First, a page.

To Prove Intent
• One of the “other purposes” for which evidence of other crimes may be admissible is to show intent.
See also Southward v. State, 957 N.E.2d 975, 977 (Ind. Ct. App. 2011)(citing Payne v. State, 854 N.E.2d 7, 18 (Ind. Ct. App. 2006))(“Evid. R. 404(b) evidence is not wholly precluded, however, and may be admissible for other purposes, including proof of intent.”)
Advancing a contrary claim of intent
• The intent exception in Evid. R. 404(b) will be available when a defendant goes beyond merely denying the charged culpability and affirmatively presents a claim of particular contrary intent.
See also, e.g., Vermillion v. State, 978 N.E.2d 459, 464 (Ind. Ct. App. 2012)(“Here, [the defendant] never advanced a defense theory of contrary intent. Instead, [the defendant] maintained that the charged acts did not occur, and he even called witnesses to testify that on the night [the victim] claimed he fondled her, he was actually at a church dinner. Because [the defendant’s] intent was not at issue, the prior-misconduct evidence would not have been admissible on that basis.”)
• When a defendant alleges in trial a particular contrary intent, whether in opening statement, by cross-examination of the State’s witnesses, or by presentation of his own case-in-chief, the State may respond by offering evidence of prior crimes, wrongs, or acts to the extent genuinely relevant to prove the defendant's intent at the time of the charged offense.
Iqbal v. State, 805 N.E.2d 401, 407 (Ind. Ct. App. 2004)(citing Wickizer v. State, 626 N.E.2d 795, 799 (Ind. 1993))(“When a defendant alleges a particular contrary intent, whether in opening statement, by cross-examination of the State's witnesses, or by presentation of his own case-in-chief. The State may then respond by offering evidence of prior crimes, wrongs, or acts to the extent genuinely relevant to prove the defendant's intent at the time of the charged offense.”)
• Notwithstanding its use of the phrase “in trial,” in analyzing the case before it, the Wickizer court also took into consideration the defendant’s pretrial responses to police questions. Accordingly, we will take into account [the defendant’s] voluntary responses to police questioning in determining if he put his knowledge in issue.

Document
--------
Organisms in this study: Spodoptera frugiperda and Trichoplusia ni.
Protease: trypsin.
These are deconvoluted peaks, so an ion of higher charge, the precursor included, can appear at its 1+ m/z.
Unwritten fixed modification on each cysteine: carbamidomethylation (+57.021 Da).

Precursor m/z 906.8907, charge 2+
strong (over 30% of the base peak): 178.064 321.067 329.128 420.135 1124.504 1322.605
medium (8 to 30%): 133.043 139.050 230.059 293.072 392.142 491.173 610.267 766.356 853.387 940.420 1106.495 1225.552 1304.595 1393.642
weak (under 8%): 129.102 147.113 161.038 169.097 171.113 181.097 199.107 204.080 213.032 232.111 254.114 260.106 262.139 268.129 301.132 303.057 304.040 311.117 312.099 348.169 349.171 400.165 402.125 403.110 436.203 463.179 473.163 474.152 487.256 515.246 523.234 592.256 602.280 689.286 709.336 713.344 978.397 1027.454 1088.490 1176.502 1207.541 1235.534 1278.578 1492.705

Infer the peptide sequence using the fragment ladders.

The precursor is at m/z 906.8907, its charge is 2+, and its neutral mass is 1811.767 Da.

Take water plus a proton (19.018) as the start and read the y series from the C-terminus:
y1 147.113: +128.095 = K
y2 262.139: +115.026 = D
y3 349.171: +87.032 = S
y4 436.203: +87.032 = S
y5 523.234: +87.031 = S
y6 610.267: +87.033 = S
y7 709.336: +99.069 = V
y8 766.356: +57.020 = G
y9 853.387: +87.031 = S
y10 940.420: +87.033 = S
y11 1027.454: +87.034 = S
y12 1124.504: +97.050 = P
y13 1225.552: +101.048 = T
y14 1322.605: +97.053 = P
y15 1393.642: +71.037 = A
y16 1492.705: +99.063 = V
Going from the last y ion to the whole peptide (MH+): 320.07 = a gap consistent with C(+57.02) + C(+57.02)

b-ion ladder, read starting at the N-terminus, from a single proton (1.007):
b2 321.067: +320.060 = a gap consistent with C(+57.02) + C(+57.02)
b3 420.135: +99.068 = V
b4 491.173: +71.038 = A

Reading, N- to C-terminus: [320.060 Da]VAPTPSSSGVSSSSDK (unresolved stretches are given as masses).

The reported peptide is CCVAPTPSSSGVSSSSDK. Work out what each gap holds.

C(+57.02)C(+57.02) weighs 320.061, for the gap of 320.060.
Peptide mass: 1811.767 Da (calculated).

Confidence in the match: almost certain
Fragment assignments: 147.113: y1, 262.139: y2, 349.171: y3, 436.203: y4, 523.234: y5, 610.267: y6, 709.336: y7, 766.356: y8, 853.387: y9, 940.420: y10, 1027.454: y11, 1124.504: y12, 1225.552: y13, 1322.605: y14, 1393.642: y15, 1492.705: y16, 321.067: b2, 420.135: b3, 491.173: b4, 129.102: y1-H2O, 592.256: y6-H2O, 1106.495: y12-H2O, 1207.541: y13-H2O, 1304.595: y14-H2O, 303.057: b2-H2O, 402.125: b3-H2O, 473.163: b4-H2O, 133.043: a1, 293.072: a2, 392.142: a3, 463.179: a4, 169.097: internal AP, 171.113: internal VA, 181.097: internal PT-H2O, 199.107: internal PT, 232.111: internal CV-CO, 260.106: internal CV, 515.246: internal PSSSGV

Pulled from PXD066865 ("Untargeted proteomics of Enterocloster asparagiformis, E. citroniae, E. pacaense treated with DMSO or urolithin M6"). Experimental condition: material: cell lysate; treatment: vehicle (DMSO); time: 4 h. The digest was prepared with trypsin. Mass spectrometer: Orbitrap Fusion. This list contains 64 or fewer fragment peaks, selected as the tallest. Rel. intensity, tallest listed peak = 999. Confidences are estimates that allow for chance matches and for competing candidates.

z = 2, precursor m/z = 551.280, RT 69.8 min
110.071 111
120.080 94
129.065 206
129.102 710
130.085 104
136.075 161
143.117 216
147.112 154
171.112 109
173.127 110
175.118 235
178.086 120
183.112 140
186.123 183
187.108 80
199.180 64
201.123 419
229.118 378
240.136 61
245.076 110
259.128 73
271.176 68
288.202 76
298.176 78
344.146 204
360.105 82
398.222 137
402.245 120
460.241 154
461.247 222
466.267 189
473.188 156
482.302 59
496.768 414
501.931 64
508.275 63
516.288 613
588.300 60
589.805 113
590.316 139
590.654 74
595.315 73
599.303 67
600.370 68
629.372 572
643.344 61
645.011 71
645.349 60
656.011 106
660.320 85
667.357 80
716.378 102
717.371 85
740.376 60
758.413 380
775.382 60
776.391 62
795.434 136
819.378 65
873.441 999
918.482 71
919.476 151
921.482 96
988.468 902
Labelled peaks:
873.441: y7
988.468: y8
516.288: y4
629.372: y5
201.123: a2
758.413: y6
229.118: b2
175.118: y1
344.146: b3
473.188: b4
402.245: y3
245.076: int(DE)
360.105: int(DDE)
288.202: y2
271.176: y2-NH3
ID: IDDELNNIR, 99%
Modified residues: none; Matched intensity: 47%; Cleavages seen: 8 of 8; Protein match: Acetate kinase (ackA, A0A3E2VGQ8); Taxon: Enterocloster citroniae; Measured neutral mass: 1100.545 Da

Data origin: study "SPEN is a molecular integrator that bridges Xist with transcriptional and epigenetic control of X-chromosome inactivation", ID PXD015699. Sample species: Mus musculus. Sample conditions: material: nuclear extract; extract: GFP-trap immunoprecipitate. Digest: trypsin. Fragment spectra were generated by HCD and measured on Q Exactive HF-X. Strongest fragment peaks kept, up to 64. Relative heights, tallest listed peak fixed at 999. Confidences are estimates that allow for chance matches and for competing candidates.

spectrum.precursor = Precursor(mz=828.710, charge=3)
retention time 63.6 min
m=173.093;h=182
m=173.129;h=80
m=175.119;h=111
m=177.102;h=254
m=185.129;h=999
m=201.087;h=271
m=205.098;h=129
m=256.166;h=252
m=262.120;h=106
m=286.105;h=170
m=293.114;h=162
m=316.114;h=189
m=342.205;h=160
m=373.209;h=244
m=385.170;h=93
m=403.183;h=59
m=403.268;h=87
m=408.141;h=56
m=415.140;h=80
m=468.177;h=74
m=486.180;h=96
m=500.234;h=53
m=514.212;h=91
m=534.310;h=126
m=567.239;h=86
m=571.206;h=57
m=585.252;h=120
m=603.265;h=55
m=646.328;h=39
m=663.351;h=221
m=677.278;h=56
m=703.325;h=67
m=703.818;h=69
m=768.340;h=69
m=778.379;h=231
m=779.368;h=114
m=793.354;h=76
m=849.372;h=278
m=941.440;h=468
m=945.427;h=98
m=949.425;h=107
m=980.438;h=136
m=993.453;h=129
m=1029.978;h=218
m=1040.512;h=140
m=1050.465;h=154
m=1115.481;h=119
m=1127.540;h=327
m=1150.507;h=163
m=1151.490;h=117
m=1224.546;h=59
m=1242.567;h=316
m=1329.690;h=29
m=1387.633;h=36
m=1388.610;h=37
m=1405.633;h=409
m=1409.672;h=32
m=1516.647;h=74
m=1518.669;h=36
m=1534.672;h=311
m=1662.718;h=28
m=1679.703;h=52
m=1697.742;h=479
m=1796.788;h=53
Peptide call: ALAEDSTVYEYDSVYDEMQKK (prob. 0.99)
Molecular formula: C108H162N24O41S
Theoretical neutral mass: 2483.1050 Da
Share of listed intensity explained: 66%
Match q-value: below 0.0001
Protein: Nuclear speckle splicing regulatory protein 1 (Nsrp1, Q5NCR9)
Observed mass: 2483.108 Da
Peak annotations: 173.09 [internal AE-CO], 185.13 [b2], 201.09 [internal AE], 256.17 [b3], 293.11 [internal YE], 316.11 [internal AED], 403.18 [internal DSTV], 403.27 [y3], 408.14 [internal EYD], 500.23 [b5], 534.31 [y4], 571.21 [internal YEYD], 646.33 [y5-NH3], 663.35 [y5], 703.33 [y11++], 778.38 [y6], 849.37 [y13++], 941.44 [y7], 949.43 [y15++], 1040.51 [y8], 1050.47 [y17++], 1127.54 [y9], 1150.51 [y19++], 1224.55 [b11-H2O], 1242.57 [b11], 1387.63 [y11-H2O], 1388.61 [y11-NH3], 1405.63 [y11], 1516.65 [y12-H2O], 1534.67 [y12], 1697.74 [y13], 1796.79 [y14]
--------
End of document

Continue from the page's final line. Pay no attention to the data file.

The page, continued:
See Iqbal v. State, 805 N.E.2d 401, 407 (Ind. Ct. App. 2004)(citing Whitehair v. State, 654 N.E.2d 296, 302 n. 2 (Ind. Ct. App. 1995))(“In Whitehair, we found that the effect of a defendant’s pre-trial statement to police, combined with his counsel’s opening remarks, placed defendant’s intent at issue.”)
Rationale for requiring the advancement of a contrary claim of intent
• A prior intent to commit a bad act . . . although of some relevance, “introduces the substantial risk of conviction based predominately on bad character,” because, since the defendant meant to cause harm before, he must therefore have meant to cause harm in this case. Because of this danger, our supreme court in Wickizer narrowly construed the intent element.
See Whitehair v. State, 654 N.E.2d 296, 301 (Ind. Ct. App. 1995)(citing Wickizer v. State, 626 N.E.2d 795, 796-97 (Ind. 1993))(“In Wickizer, the supreme court provided guidance on the application of Ind. Evid. R. 404(b) in future cases, examining in particular the intent exception of the rule. The court discussed whether the intent exception found in Evid. R. 404(b) should be given a broad or a narrow interpretation. The court observed that, although the State must be allowed to present evidence of the defendant’s intent, using prior misconduct evidence for that purpose carried the risk of the defendant being convicted based primarily on grounds of bad character. The court noted that a broad construction of the intent exception could overwhelm the rule’s primary objective of excluding evidence of other crimes, wrongs, or acts.”)
• Other exceptions under 404(b) [besides the intent exception] necessarily involve a different set of issues. There is thus no reason to leap to the conclusion that the construction we gave to the intent exception in Wickizer applies to all the other listed exceptions.
First prong of the test for admissibility: Relevance to some matter other than the defendant’s propensity to commit crimes
• Evidence of prior bad acts is relevant to negate a claim of contrary intent.
• If intent is in issue in the case, the prior bad act must be probative of intent to be admissible under Rules 401 and 404(b).
• The prior bad act must be sufficiently similar to the charged crime to be probative of intent.
• However, lesser similarity is required when the evidence is offered to show intent than when offered to show identity.
• For information about using prior crimes, wrongs, or other acts to prove identity, please review To Prove Identity.
Second prong of the test for admissibility: The prejudicial effect of the evidence must not substantially outweigh its probative value
• Although we conclude that the evidence of [the defendant’s] past violence toward [the victim] was admissible under the intent and lack of accident or mistake exceptions, it may still have been inadmissible under the last part of the 404(b) test if its probative value was substantially outweighed by the danger of unfair prejudice pursuant to Evidence Rule 403.